DAVID KING'S INSPIRATION
David King was the last, but certainly not the least of the Eagles' 2013 draft selections. The 6-foot-4, 288-pound defensive end is a former collegiate teammate and current Training Camp roommate of first-round pick Lane Johnson. While King is looking forward to the opportunity of playing in the NFL, he is also aware that he must prove himself to his Eagles coaches.
"I'm pretty excited," King said. "You just sit around when you're at home. You're on break, but you're not really on break, because you still have to work. I'm excited to be back and for the opportunity to compete.
"Everyone has to prove themselves. This is a starting point. Everyone's here now, but you know that everyone's not going to be here once that final preseason game is over… In the locker room, everybody's friends, but once you're out on the field, you can't take friendships out there. You just have to compete and work harder than the next man and hopefully you do something that catches the coach's eye."
King also shared the story of his mother, Gladys King, who passed away in 2010. This was the focus of King's Rookie Spotlight.
MICHAEL BAMIRO'S UNCONVENTIONAL PATH
Tackle Michael Bamiro's story is an interesting one, and his journey to the NFL has been anything but traditional. He wasn't recruited out of high school and didn't even go to college to play football at first. As a freshman at the University of Pittsburgh-Titusville, a school without a football program, Bamiro admitted he had his sights set on studying to be a lawyer. Not until he watched college games on TV and saw players he played against in high school, did he feel that drive again and thought "maybe I do have some more to contribute (on) the field, and maybe I could keep playing football."
Bamiro transferred to Stony Brook University in 2009 and redshirted as a sophomore. The mammoth offensive tackle, who's 6-foot-8 and 339 pounds, started 10 games at right tackle in 2010 and was named the Seawolves' Offensive Rookie of the Year. He went on to start all 26 games at right tackle over the next two seasons and was a first-team All-Big South selection in 2012. Up until the first week of July, Bamiro was training – and expecting – to be a college athlete, gearing up for his senior season. That's when he was told that his waiver appeal regarding the exhaustion of his college eligibility (clock started ticking the minute he enrolled as a full-time student at Pittsburgh-Titusville), which he learned of in late May, had been denied by the NCAA. Bamiro had already been ruled ineligible for the NFL Supplemental Draft and thus became a free agent.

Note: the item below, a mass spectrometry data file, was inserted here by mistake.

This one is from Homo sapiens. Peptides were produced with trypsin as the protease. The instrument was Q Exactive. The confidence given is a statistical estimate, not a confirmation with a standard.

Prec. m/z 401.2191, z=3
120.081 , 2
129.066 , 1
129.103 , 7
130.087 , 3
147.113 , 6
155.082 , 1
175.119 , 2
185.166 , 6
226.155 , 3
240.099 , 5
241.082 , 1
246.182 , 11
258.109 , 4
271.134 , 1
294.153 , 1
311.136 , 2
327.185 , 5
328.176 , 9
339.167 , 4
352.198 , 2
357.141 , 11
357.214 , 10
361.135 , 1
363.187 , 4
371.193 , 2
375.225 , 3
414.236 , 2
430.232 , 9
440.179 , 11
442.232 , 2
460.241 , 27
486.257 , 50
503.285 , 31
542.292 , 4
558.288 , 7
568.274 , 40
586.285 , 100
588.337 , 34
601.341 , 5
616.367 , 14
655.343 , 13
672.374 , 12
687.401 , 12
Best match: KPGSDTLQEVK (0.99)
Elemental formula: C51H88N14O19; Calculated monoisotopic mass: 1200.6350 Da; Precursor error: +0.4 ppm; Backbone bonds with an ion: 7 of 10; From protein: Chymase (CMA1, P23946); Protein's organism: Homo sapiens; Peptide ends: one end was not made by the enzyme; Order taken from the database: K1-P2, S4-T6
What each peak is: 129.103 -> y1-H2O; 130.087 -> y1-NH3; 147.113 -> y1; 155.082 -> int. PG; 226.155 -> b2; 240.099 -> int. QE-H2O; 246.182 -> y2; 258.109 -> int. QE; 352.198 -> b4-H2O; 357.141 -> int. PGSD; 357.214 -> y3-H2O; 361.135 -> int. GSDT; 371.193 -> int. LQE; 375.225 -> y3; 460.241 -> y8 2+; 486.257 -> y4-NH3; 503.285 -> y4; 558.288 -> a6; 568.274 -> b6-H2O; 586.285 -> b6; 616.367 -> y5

A potential mid-round prospect for the 2014 NFL Draft according to reports, Bamiro had no shortage of teams courting him. Along with potential opportunity, he cited the coaches' overall enthusiasm and eagerness to work with his skill set as the main factors that led him to pick the Eagles. Bamiro said it felt like the coaches "really wanted me here" and called signing with the Eagles "an easy decision." While he promises that wearing No. 72 is just a coincidence, Bamiro worked out with Tra Thomas and said the former Eagles great has taken him under his wing.
READY TO WING IT
Brad Wing, the Australian punter and former LSU Tiger, arrived at the NovaCare Complex on Monday with his fellow rookies (and a select few veterans). Special teams coordinator Dave Fipp asked Wing to work on his "consistency," Wing said, after the June minicamp and showed him certain technique "tweaks with drops to improve hangtime and direction."
Over the past number of weeks, Wing has been training in Baton Rouge, La., focusing on "little things with punting – little technical things, just drops and steps." The 2011 All-America selection is ready for the competition that lies ahead with All-Pro Donnie Jones and feels he has an equal chance to win the starting punter job.